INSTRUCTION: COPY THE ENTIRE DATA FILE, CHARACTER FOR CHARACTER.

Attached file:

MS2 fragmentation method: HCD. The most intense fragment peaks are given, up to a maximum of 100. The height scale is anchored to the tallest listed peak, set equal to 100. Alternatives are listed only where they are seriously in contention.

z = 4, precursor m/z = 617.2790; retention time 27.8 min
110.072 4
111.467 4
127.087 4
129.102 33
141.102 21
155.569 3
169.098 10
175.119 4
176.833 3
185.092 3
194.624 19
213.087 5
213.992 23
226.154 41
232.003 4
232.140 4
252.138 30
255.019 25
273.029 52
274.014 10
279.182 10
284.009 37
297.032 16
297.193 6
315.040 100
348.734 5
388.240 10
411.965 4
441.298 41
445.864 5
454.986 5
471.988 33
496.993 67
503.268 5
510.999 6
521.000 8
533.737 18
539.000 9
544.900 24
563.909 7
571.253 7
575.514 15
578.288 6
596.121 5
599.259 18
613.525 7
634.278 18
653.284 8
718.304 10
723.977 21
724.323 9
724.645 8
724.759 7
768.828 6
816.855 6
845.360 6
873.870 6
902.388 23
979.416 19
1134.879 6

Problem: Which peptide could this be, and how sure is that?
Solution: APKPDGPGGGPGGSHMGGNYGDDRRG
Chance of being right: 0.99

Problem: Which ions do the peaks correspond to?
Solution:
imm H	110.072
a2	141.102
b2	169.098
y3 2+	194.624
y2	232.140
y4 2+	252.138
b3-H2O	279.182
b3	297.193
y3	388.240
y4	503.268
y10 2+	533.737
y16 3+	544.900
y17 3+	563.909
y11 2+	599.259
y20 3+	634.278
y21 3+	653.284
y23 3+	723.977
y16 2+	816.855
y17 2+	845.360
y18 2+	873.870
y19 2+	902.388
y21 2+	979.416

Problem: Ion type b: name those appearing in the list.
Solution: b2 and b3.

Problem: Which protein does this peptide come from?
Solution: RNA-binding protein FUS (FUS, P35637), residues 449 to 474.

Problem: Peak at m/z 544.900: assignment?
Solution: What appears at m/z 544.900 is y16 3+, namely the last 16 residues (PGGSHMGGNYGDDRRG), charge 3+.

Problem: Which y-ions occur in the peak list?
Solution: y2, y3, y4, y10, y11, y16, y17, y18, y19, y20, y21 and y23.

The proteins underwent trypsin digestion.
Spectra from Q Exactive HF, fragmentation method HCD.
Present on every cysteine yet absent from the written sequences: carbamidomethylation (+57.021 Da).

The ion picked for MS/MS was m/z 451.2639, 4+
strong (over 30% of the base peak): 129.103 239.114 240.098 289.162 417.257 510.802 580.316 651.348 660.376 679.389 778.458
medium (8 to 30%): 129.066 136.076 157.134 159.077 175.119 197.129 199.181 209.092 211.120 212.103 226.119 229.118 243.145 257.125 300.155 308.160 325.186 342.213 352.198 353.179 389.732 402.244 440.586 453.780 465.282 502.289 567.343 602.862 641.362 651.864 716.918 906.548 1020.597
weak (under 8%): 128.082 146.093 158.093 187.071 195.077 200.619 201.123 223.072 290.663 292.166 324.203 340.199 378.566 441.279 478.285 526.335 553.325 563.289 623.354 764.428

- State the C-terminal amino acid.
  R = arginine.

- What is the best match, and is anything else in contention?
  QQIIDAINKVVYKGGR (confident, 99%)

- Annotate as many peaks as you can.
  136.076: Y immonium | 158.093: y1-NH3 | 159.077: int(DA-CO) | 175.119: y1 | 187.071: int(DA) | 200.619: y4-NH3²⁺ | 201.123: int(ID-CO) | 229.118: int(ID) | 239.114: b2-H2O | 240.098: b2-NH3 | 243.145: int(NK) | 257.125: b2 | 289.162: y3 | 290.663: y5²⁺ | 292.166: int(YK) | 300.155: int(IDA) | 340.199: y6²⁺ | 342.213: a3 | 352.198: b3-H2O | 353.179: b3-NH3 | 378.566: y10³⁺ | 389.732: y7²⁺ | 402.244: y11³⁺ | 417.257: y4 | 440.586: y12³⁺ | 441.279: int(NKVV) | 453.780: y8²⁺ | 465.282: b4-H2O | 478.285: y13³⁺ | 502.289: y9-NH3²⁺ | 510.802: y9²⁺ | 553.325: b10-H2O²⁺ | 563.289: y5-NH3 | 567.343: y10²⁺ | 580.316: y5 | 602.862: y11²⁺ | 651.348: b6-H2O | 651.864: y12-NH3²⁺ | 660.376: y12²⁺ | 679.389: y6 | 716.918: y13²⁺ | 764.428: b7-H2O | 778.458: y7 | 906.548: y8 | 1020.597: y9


MS2 fragmentation method: HCD. The most intense fragment peaks are given, up to a maximum of 100. The height scale is anchored to the tallest listed peak, set equal to 100. Alternatives are listed only where they are seriously in contention.

z = 4, precursor m/z = 617.2790; retention time 27.8 min
110.072 4
111.467 4
127.087 4
129.102 33
141.102 21
155.569 3
169.098 10
175.119 4
176.833 3
185.092 3
194.624 19
213.087 5
213.992 23
226.154 41
232.003 4
232.140 4
252.138 30
255.019 25
273.029 52
274.014 10
279.182 10
284.009 37
297.032 16
297.193 6
315.040 100
348.734 5
388.240 10
411.965 4
441.298 41
445.864 5
454.986 5
471.988 33
496.993 67
503.268 5
510.999 6
521.000 8
533.737 18
539.000 9
544.900 24
563.909 7
571.253 7
575.514 15
578.288 6
596.121 5
599.259 18
613.525 7
634.278 18
653.284 8
718.304 10
723.977 21
724.323 9
724.645 8
724.759 7
768.828 6
816.855 6
845.360 6
873.870 6
902.388 23
979.416 19
1134.879 6

Problem: Which peptide could this be, and how sure is that?
Solution: APKPDGPGGGPGGSHMGGNYGDDRRG
Chance of being right: 0.99

Problem: Which ions do the peaks correspond to?
Solution:
imm H	110.072
a2	141.102
b2	169.098
y3 2+	194.624
y2	232.140
y4 2+	252.138
b3-H2O	279.182
b3	297.193
y3	388.240
y4	503.268
y10 2+	533.737
y16 3+	544.900
y17 3+	563.909
y11 2+	599.259
y20 3+	634.278
y21 3+	653.284
y23 3+	723.977
y16 2+	816.855
y17 2+	845.360
y18 2+	873.870
y19 2+	902.388
y21 2+	979.416

Problem: Ion type b: name those appearing in the list.
Solution: b2 and b3.

Problem: Which protein does this peptide come from?
Solution: RNA-binding protein FUS (FUS, P35637), residues 449 to 474.

Problem: Peak at m/z 544.900: assignment?
Solution: What appears at m/z 544.900 is y16 3+, namely the last 16 residues (PGGSHMGGNYGDDRRG), charge 3+.

Problem: Which y-ions occur in the peak list?
Solution: y2, y3, y4, y10, y11, y16, y17, y18, y19, y20, y21 and y23.

The proteins underwent trypsin digestion.
Spectra from Q Exactive HF, fragmentation method HCD.
Present on every cysteine yet absent from the written sequences: carbamidomethylation (+57.021 Da).

The ion picked for MS/MS was m/z 451.2639, 4+
strong (over 30% of the base peak): 129.103 239.114 240.098 289.162 417.257 510.802 580.316 651.348 660.376 679.389 778.458
medium (8 to 30%): 129.066 136.076 157.134 159.077 175.119 197.129 199.181 209.092 211.120 212.103 226.119 229.118 243.145 257.125 300.155 308.160 325.186 342.213 352.198 353.179 389.732 402.244 440.586 453.780 465.282 502.289 567.343 602.862 641.362 651.864 716.918 906.548 1020.597
weak (under 8%): 128.082 146.093 158.093 187.071 195.077 200.619 201.123 223.072 290.663 292.166 324.203 340.199 378.566 441.279 478.285 526.335 553.325 563.289 623.354 764.428

- State the C-terminal amino acid.
  R = arginine.

- What is the best match, and is anything else in contention?
  QQIIDAINKVVYKGGR (confident, 99%)

- Annotate as many peaks as you can.
  136.076: Y immonium | 158.093: y1-NH3 | 159.077: int(DA-CO) | 175.119: y1 | 187.071: int(DA) | 200.619: y4-NH3²⁺ | 201.123: int(ID-CO) | 229.118: int(ID) | 239.114: b2-H2O | 240.098: b2-NH3 | 243.145: int(NK) | 257.125: b2 | 289.162: y3 | 290.663: y5²⁺ | 292.166: int(YK) | 300.155: int(IDA) | 340.199: y6²⁺ | 342.213: a3 | 352.198: b3-H2O | 353.179: b3-NH3 | 378.566: y10³⁺ | 389.732: y7²⁺ | 402.244: y11³⁺ | 417.257: y4 | 440.586: y12³⁺ | 441.279: int(NKVV) | 453.780: y8²⁺ | 465.282: b4-H2O | 478.285: y13³⁺ | 502.289: y9-NH3²⁺ | 510.802: y9²⁺ | 553.325: b10-H2O²⁺ | 563.289: y5-NH3 | 567.343: y10²⁺ | 580.316: y5 | 602.862: y11²⁺ | 651.348: b6-H2O | 651.864: y12-NH3²⁺ | 660.376: y12²⁺ | 679.389: y6 | 716.918: y13²⁺ | 764.428: b7-H2O | 778.458: y7 | 906.548: y8 | 1020.597: y9